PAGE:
Sometimes you have to take a trip abroad to see the U.S. tech workforce's future devolving before your very eyes.
In the comments on "The ever bleak future of tech support," traveler118 listed some of the jobs he believes have been driven out of the United States by the EPA, unions, or corporate greed: oil extraction, mining, coal production, responsible logging, heavy manufacturing, the automobile industry, aircraft manufacturing, the semi-conductor industry, textiles, appliance manufacturing, ship building, tool manufacturing, and virtually all electronics manufacturing. "Politicians seek to line their pockets instead of representing the voters who hired them," he says.
I think I saw some of those U.S. jobs while I was in Paris last week. The jobs were sporting fine leather shoes, climbing the Eiffel Tower, downing undersized cups of coffee, and sipping wine at lunch. But they didn't go to France because they were driven out by corporate greed or unions. (At least that's not what they said.) They went because the French government invited them and laced that invitation with sugar. In addition, it wasn't the kind of sweetener that makes the pain au chocolate so scrumptious there -- rather it was of the cold, hard cash variety.
France's Crédit Impôt Recherche offers one of Europe's most generous research tax credits to companies willing to locate their R&D facilities in France. This corporate tax incentive offers a return on R&D spending incurred by any company located in France, regardless of sector or size. A company that invests R&D money in France gets back 50 percent of R&D spending in the first year, 40 percent in the second year, and 30 percent in subsequent years, up to €100 million.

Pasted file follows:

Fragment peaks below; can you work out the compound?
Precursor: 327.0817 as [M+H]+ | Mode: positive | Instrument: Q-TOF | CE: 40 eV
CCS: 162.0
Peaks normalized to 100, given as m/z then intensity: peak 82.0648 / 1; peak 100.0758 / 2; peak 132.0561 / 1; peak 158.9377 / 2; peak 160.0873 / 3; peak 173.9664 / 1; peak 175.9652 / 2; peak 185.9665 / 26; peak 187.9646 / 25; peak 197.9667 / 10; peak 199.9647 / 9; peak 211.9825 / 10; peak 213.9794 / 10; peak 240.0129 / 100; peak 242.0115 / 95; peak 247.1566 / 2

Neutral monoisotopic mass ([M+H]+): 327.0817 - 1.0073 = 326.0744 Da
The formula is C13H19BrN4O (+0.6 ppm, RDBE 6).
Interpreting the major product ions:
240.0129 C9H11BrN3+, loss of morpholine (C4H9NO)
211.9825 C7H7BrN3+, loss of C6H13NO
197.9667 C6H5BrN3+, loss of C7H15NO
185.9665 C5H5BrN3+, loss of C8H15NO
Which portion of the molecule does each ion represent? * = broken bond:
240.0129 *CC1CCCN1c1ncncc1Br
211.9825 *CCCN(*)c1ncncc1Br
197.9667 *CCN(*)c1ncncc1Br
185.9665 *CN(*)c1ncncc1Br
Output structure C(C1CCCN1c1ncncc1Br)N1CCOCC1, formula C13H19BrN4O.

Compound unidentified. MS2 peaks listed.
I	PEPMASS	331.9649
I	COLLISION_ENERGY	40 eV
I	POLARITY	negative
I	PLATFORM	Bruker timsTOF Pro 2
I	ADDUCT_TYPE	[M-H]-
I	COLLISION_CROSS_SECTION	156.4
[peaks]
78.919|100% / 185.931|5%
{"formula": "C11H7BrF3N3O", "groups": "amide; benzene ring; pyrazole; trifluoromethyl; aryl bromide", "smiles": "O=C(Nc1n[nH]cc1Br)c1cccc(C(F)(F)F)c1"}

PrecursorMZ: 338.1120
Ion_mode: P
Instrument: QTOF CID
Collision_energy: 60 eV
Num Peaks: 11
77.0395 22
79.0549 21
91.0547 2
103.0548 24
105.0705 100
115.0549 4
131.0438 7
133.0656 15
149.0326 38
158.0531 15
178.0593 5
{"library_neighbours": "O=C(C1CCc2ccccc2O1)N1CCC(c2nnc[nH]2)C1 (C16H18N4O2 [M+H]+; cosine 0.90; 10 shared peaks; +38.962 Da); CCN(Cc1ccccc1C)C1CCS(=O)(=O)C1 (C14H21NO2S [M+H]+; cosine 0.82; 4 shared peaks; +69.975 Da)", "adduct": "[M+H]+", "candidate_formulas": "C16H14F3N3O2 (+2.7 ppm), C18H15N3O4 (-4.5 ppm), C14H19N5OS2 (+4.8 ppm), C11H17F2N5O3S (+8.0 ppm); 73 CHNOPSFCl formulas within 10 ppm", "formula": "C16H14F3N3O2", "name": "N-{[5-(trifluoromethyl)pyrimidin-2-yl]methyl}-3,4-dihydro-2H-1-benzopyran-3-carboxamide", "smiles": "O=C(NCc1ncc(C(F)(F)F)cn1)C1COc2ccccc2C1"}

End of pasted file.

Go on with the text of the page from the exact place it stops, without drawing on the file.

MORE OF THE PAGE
As is often the case, that sugar is working. Google is establishing a research and development center in Paris that the Internet giant hopes "will be a hub for technology that promotes the past, present, and future of pan-European culture." Microsoft built a new R&D center in Paris last year. Dell, which had downsized in France in 2009, created 360 jobs in 2010: 240 in Montpellier and 120 in Paris-St. Denis.
Add that sugar to the recent report from the National Center for Education Statistics that found that the math skills of U.S. students still in high school are, in short, appalling (17 countries do considerably better than us, France among them), and those jobs will probably stay in France. Why would they come home? Sure, we have ice in our drinks here and terrific TV shows. But can that compare with cash incentives and an educated workforce -- especially if you consider the entire European Union? I imagine the jobs will simply learn to adapt by turning off the TV and ordering a Beaujolais.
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